Prior research indicates that different types of childhood maltreatment frequently co-occur and confer risk for adulthood intimate partner violence (IPV). However, it is unknown whether the risk of IPV is due to specific type(s) of maltreatment or to their shared association or both. Although these competing explanations have different implications for intervention, they have never been evaluated empirically.
Data were drawn from a nationally representative survey of 34,653 US adults, the 2004-2005 National Epidemiologic Survey on Alcohol and Related Conditions (NESARC). Structural equation modeling was used to simultaneously examine the shared and specific effects of five types of childhood maltreatment (i.e., sexual abuse, physical and emotional abuse and neglect) on the risk of different IPV behaviors (i.e., perpetration, victimization and reciprocal violence). Analyses were stratified by sex and adjusted for sociodemographic characteristics (i.e., age, personal income, educational background and race/ethnicity).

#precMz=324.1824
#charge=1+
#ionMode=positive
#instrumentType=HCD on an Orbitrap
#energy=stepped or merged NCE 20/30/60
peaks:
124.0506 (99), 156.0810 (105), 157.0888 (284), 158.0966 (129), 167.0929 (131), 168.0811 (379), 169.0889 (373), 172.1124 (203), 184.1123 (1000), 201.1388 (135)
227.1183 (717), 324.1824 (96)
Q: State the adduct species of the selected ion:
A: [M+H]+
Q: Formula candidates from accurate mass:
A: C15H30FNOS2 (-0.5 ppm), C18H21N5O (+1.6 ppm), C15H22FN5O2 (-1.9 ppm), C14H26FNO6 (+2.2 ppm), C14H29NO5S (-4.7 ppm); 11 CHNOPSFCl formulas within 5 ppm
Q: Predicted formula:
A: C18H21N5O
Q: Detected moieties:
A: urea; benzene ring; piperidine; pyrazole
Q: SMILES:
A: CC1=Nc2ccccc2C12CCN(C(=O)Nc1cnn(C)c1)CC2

Most types of childhood maltreatment increased the risk of victimization, perpetration and reciprocal violence. Effects of maltreatment types on each IPV behavior were exerted mostly through a latent factor representing the shared effect across all different types of maltreatment in both sexes (CFI = 0.990, TLI = 0.990, RMSEA = 0.023), although sexual abuse had an additional effect on victimization.
Because childhood maltreatment types increase the risk of each intimate partner violence behavior mainly through a general maltreatment dimension, underlying biological and developmental-ecological mechanisms should be considered important targets of prevention for both victimization and perpetration of abuse in adult relationships.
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